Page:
That said, not all is created equal on this album, and the band does suffer a few missteps. The generic and dirge like "What Do You Do" is dead on arrival with its plodding rhythm and cliched over cooked lyrics ("I got a one way ticket on a hellbound train/Got nothing to lose and nothing to gain") and sounds like it could be a cover of a late '80's Skid Row track with its bombastic production and choir like background vocals of "oh oh oh". Likewise the too common riffs and screaming vocals of "No More Secrets" sounds reminiscent of some long ago Guns n Roses dreck. And the album closer "Roses On My Grave" with its stringed orchestra treatment is just ill advised and tired after what has come before. But even so, it's not so much these are poor tracks as they are tunes that simply don't measure up to the songwriting on the rest of the album. And its the songwriting, that often overlooked ingredient when we talk about heavy music and the bands who play it, which is the secret weapon here. The straight forward and hard charging "I Devise My Own Demise" is full of so many tried and true hard rock hooks played with precision that its nearly joyous. And the crunchy, almost spunky sing-song style of "Time Is Running Out", while common in a modern rock sort of way, is nonetheless wrapped up in a tight melody and fluid rhythm that would no doubt sound just as well played on a single acoustic guitar. And "The Fire", perhaps the best pure song on the album, is simply three romantic minutes of hard rock bliss and hard pop hooks that will have the tune dancing around in your head for days after your first few listens. And thats about all you can ask of any record no matter how heavy, hard, or otherwise.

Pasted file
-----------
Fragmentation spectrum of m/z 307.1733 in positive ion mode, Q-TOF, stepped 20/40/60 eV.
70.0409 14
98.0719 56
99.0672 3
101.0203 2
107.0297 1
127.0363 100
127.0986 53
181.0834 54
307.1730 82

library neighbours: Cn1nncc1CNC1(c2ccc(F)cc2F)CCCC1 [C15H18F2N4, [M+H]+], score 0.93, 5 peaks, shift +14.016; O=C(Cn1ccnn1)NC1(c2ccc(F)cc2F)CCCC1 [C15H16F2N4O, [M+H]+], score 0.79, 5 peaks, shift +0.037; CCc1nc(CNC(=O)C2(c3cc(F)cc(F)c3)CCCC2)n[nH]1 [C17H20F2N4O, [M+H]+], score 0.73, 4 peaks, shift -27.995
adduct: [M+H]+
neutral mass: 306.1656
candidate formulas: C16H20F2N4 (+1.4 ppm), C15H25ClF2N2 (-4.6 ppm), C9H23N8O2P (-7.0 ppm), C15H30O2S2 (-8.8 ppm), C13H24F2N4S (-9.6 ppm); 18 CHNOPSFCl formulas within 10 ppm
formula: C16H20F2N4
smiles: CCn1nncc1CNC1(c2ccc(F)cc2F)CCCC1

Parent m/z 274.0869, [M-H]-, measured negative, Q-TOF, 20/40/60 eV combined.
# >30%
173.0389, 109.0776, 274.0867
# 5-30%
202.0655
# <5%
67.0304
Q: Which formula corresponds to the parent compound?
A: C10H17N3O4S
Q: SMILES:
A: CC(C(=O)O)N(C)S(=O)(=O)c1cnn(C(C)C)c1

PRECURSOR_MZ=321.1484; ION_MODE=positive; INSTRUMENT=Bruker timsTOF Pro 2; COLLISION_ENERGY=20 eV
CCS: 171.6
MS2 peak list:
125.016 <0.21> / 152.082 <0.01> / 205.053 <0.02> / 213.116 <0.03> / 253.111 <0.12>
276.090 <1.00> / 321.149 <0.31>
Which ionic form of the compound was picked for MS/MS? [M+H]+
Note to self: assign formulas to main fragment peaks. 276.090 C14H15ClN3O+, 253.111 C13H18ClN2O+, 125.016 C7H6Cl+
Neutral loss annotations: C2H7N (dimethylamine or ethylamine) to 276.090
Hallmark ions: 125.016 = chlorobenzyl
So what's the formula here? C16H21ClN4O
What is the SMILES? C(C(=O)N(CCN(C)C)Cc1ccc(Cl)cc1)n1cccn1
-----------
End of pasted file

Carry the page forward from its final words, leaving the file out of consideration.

For some bands, deciding to live together in the same space to write and record music for several months could lead to fights, disruptions, and the sort of tension that might produce mixed results at best and disastrous ones at the very worst. Even if all goes well the free flowing creativity, and in the words of Papa Roach guitarist Jerry Horton, the ability to bring "new life into the writing process and help us reconnect musically and spiritually" can sometimes blind a group to the realities of the music they are producing and bring forth a self indulgent mess or a confused jumbo of an album that misses the mark by a little or a lot, depending on who you are. But on The Paramour Sessions Papa Roach has succeeded on almost every level at what they intended to do with this record. With a sharp focus they have not only built on the promise of their last recording but in fact have blazed a new trail for future ones as well. Not content with the strict confines or lofty expectations that held this band back creatively in the past, The Paramour Sessions gives us that little bit more which often times makes the biggest difference in rock music. Creative, direct, honest, and in many ways just as grand as the Paramour Mansion Ballroom it was recorded in, Papa Roach has given us the best album it has produced to date and something to look forward to from this band in the future. Far from a step backward and about as far from its Rap/Rock origins as a band can get, The Paramour Sessions is alive
with the sound of great rock n roll played just for the sake of it. And whether you are Chuck Berry, Elvis, The Stones, Papa Roach, or the latest "trend genre" band on MTV, thats about as good as music gets.